Step 1 for every ThM and PhD student @SBTS is Graduate Research Seminar (GRS), though "seminar" is a bit of a misnomer. It is a very helpful three-day class that introduces students to delightful things such as Library of Congress Subject Headings (LCSH), elements of proper writing style, the seminary style manual, the vast electronic databases available to aid research, and the time-saving benefits of citation apps such as Zotero. I participated in this class just before the Fall semester officially began (August 10-12). The class also serves as an introduction to PhD studies @SBTS.
Dr. David Puckett introduced the doctoral program and led the discussion of writing style. In preparation for the class we read Writing Your Journal Article in Twelve Weeks, The Craft of Research, and The Oxford Guide to Library Research. One of Dr. Puckett's most memorable quips: "There should be nothing interesting in your paper!" Of course, our papers should be interesting, but all "interesting" asides--information not directly relevant to one's thesis--should be cut from the final draft.
Dr. Marsha Omanson pulled off the daunting task of effectively introducing the seminary manual of style with an engaging, even entertaining, delivery. She had us rolling. Somehow I've misplaced the scratch paper where I scribbled down her numerous quotables. If you were in the class and you remember any, please comment.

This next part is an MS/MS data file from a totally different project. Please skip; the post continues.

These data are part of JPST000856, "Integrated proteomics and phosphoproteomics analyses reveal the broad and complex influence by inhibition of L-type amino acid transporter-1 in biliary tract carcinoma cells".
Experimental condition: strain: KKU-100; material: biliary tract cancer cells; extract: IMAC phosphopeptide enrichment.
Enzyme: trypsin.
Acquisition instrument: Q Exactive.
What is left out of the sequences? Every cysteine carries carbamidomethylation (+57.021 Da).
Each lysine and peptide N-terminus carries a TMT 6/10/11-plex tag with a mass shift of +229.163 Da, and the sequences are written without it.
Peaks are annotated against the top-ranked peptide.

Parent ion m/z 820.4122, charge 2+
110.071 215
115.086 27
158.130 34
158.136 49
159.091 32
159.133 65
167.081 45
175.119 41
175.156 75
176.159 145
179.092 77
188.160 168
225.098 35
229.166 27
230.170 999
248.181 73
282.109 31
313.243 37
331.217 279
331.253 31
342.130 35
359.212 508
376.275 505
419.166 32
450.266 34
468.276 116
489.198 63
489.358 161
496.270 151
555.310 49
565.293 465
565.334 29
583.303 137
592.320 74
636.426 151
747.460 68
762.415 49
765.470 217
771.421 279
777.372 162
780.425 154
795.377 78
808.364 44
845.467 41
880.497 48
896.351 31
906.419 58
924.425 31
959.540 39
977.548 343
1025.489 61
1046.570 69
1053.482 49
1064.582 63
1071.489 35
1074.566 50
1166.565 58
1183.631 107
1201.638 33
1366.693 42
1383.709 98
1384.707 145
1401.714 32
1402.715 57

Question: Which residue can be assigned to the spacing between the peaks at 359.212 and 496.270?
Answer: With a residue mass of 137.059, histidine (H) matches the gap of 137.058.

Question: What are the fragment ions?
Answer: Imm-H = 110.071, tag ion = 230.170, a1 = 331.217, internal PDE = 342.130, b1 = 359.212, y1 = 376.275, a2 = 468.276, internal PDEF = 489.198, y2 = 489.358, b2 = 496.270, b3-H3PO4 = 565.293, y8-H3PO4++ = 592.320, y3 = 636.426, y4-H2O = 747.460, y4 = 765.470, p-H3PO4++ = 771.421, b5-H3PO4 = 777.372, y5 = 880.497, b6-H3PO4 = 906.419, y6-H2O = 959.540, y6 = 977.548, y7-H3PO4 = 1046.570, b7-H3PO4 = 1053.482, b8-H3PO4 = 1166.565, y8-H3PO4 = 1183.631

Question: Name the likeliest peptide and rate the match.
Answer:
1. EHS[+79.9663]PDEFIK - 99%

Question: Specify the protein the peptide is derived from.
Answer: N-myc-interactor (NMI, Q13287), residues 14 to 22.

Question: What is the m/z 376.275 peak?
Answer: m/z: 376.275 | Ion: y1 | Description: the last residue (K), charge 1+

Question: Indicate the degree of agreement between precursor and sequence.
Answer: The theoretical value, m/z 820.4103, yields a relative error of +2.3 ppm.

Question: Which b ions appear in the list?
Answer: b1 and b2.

Daniel Patterson introduced the class to Zotero. I've been using this app for a year or so; it's incredibly helpful. If you're interested, Andy Naselli has written a article and created a video that introduces the program. Both are available here.
Paul Roberts, Director of Patron Services at the library, introduced LCSH's and electronic databases for research. I wasn't being (completely) sarcastic when I earlier referred to LCSH's as delightful. Very helpful talk. Thanks, Paul.
In my opinion, this class should be required for incoming M.Div students, as well. I would have greatly benefited from it four years ago, instead of having to learn much of the content through trial and error. I think the many professors and Garrett Fellows who grade papers @SBTS would agree with this suggestion. Scratch the Written Communication pre-requisite, which is only required for some M.Div students, and do a full blown GRS requirement. This is one practical way to improve the quality of work produced at the M.Div level.